When it comes to which tools to use to clean your grill, West said stainless steel and silicone brushes are preferred because they can withstand high heat. As for cleaning solutions, West suggested avoiding anything chemical-based. “I don’t worry about cleansers,” West said. “Let the heat do the sanitizing.”
Lyman shared similar advice about cleaning solutions. While oven cleaners and commercial cleaners work well to clean grill grates, he said these products can damage the surface of your grill or pose health risks after you cook food on the grate if they’re overused.
Why it’s important to clean your grill
It’s common for people to add fat to foods while barbecuing, like butter on steak or oily marinades on chicken, said Wolf, who wrote “Food by Fire,” a recipe book that explains how to start cooking fires and the best fuel sources. Wolf said grilling these foods is perfectly fine, but if you don’t clean your grill after it gets covered in grease, you may face problems later on. Sugar — an ingredient common in barbecue marinades and sauces — also burns quickly and, if it sits on a grill’s grate, can actually cause food to have a bitter taste the next time you cook.
“The problem is that heat and fat are friends,” Wolf said. “Having a clean grill really helps to prevent flare ups while cooking. If you don’t clean your grill grate, residual fat will drip into the grill.” A dirty grill grate may also prevent your barbecue from cooking food evenly, while cleaning it ensures a consistent cooking temperature throughout, Wolf said. This means that all sides of your food — from hamburgers to hot dogs — will be uniformly prepared. Clean grill grates also help create crisp sear marks on food from meat to vegetables, which some people like the look of on grilled food.
Cleaning different parts of your grill
Grilling experts shared advice for cleaning different parts of your grill, from the outside to the cooking surface. Different areas may require different products to be used, and some parts need to be cleaned more thoroughly (and more often) than others.
Lid and inside of the grill
West said people often neglect to clean the inside of their grill’s lid, an area where soot can build up and flake off if it’s not upkept. He suggests using a grill brush (similar to our recommendations above) to clean the inside of the lid when you notice dirt beginning to accumulate. Lyman also suggested cleaning the inside of your grill by scraping the sides, lid and bottom with a plastic putty knife. He said to avoid using metal tools, which can scratch the grill and cause premature rusting.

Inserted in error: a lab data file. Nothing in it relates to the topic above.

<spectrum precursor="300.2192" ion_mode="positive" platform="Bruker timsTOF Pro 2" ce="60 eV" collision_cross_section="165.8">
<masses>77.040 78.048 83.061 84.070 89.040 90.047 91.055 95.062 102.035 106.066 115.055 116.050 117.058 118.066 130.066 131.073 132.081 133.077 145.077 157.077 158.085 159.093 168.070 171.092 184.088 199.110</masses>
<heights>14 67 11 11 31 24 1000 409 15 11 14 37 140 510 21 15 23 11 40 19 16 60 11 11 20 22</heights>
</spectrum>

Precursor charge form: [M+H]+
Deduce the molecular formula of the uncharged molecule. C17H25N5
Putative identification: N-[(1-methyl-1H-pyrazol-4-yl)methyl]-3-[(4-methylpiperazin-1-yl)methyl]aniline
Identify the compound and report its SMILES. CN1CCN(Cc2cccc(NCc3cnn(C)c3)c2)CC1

Experts recommend cleaning your grill’s grate after every cooking session while it’s still hot. Lyman said a hot grill grate makes grease and grime easy to remove. “Some people like to turn off or shut down their grills immediately after grilling. This drives me crazy,” Lyman said. “People think they’re saving propane, but in reality, you’ll have to burn more when you start up your grill the next time to get the grates clean. If you clean it right away, you’ll be ready to grill at a moment's notice.”
To clean your grill grate like a professional, our experts said to bring the grill to its highest temperature with the lid down and allow the heat to burn off any dirt or grime for a few minutes. Then, use a grill brush to scrape off any excess char or food. You should also use a grill brush to clean the grill grate before you cook, but if you thoroughly clean the grill after cooking, cleaning it before cooking will require very little effort, West said.
Just like how people forget to clean the inside of their grill’s lid, the underside of grill grates are also often forgotten about. “People let this go all the time because they don’t see it,” Lyman said. To clean this part of the grill, he suggested turning your grates over and putting them into the grill upside down. Then, turn on the heat for about 15 to 20 minutes before scraping off soot and dirt with a brush before turning off the heat.
Outside of the grill
You can clean the outside of your grill with warm water and dish soap after it’s completely cool, West said. Lyman said to rinse the outside of the grill off with water afterwards, making sure you don’t leave any soap behind, and dry the outside of the grill with a cloth.
Cleaning gas versus charcoal grills
While Lyman said you can clean grill grates on gas and charcoal grills with the same tools, West argued that cleaning charcoal grills is a much grimier endeavor. People might prefer buying a gas grill for that reason, West said. “From lighting the charcoal to clearing away the dust, charcoal grills are just a lot more work,” West said.
That said, gas grills have more parts to clean than charcoal grills, like burners, ignitors and rotisserie attachments, Lyman said. He noted that these parts of gas grills “are a haven to spiders and other pests and can cause trouble with gas flow and air circulation, causing inconsistent heat.” He recommended using a blower to get rid of any bugs and spider webs that you find on your grill.
How to get rid of rust
A common issue people face when caring for grills is rust, which Lyman said comes from moisture on exposed metal surfaces. A rusty grill is generally avoidable if you take care of it with products like Bar Keepers Friend, but once you notice rust — especially on your grill grate —, you should get rid of it before it becomes a bigger problem.
West said you can soak rusty grill grates overnight in a salt and vinegar solution and then use steel wool to scrub it down. Afterwards, coat the previously rusted area with oil. Patches of rust on the exterior or bottom of grills generally aren’t a concern, he said.